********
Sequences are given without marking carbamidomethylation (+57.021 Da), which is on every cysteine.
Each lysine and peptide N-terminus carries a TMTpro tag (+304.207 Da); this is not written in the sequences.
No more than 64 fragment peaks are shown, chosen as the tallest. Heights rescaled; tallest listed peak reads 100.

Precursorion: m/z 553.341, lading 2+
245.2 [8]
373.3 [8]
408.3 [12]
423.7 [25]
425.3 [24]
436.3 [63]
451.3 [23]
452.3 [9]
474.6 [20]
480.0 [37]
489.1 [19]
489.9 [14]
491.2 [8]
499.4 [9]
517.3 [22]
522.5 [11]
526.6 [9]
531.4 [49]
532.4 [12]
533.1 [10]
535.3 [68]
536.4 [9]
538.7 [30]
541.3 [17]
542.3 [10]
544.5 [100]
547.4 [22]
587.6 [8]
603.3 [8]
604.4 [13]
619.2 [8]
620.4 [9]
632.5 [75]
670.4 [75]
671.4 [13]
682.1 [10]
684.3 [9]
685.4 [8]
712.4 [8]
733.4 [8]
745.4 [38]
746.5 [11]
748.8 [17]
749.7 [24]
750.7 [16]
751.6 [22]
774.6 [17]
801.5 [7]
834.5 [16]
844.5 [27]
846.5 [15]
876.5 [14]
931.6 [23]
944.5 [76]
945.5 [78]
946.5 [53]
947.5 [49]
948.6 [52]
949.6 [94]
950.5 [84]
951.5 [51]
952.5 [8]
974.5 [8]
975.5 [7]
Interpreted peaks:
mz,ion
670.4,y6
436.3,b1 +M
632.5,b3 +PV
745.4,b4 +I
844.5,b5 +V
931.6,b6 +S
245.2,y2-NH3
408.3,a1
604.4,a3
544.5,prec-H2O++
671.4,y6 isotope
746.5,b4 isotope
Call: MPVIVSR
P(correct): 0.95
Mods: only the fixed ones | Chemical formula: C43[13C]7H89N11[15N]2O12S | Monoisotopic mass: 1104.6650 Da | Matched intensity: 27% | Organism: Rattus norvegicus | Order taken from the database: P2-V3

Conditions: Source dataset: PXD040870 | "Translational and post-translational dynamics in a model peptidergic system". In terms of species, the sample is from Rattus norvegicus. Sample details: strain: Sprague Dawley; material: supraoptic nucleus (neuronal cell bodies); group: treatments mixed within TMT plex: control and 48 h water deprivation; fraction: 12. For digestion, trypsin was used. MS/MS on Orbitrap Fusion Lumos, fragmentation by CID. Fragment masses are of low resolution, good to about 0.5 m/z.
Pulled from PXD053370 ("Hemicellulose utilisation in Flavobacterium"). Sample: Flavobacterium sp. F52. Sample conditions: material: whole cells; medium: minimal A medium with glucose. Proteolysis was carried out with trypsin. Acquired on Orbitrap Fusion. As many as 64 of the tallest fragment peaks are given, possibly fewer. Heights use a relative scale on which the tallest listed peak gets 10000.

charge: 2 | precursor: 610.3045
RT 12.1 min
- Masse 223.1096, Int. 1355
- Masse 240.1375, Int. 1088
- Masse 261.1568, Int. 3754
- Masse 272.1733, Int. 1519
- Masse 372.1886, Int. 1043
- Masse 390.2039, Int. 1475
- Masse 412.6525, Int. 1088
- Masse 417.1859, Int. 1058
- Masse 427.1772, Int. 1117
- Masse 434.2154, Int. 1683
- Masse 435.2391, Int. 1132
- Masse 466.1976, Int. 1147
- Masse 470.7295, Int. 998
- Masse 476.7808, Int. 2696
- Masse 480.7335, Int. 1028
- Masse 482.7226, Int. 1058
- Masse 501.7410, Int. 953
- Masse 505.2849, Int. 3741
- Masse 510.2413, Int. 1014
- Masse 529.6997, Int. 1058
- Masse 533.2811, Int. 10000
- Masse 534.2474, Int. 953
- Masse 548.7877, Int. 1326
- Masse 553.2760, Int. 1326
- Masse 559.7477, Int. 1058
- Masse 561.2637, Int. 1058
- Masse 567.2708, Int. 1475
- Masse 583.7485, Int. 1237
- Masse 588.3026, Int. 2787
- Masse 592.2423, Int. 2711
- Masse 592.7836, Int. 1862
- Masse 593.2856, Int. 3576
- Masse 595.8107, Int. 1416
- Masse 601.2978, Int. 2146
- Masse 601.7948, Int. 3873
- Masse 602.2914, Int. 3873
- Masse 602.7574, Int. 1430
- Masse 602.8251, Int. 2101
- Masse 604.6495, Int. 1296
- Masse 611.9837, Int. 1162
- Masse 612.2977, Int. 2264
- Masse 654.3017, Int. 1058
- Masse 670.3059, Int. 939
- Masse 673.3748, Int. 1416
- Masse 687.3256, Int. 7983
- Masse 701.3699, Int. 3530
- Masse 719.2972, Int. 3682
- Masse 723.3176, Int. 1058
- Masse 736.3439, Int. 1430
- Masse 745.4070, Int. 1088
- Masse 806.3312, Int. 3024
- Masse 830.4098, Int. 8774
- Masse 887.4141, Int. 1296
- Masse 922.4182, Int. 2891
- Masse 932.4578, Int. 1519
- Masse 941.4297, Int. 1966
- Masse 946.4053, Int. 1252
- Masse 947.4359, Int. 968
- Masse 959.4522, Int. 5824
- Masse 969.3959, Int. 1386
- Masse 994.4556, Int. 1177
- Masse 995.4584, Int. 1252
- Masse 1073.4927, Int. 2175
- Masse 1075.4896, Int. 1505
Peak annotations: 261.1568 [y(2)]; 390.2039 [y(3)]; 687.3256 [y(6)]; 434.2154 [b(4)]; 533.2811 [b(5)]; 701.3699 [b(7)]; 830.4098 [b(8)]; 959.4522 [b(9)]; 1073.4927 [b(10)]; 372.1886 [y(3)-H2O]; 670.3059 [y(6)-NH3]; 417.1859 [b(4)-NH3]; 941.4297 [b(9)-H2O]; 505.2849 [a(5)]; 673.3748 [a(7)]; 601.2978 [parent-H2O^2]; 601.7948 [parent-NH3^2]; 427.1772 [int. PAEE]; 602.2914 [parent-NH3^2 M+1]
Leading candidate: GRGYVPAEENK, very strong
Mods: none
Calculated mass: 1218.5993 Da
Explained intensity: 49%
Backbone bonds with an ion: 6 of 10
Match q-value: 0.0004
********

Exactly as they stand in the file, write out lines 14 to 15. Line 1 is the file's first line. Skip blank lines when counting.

480.0 [37]
489.1 [19]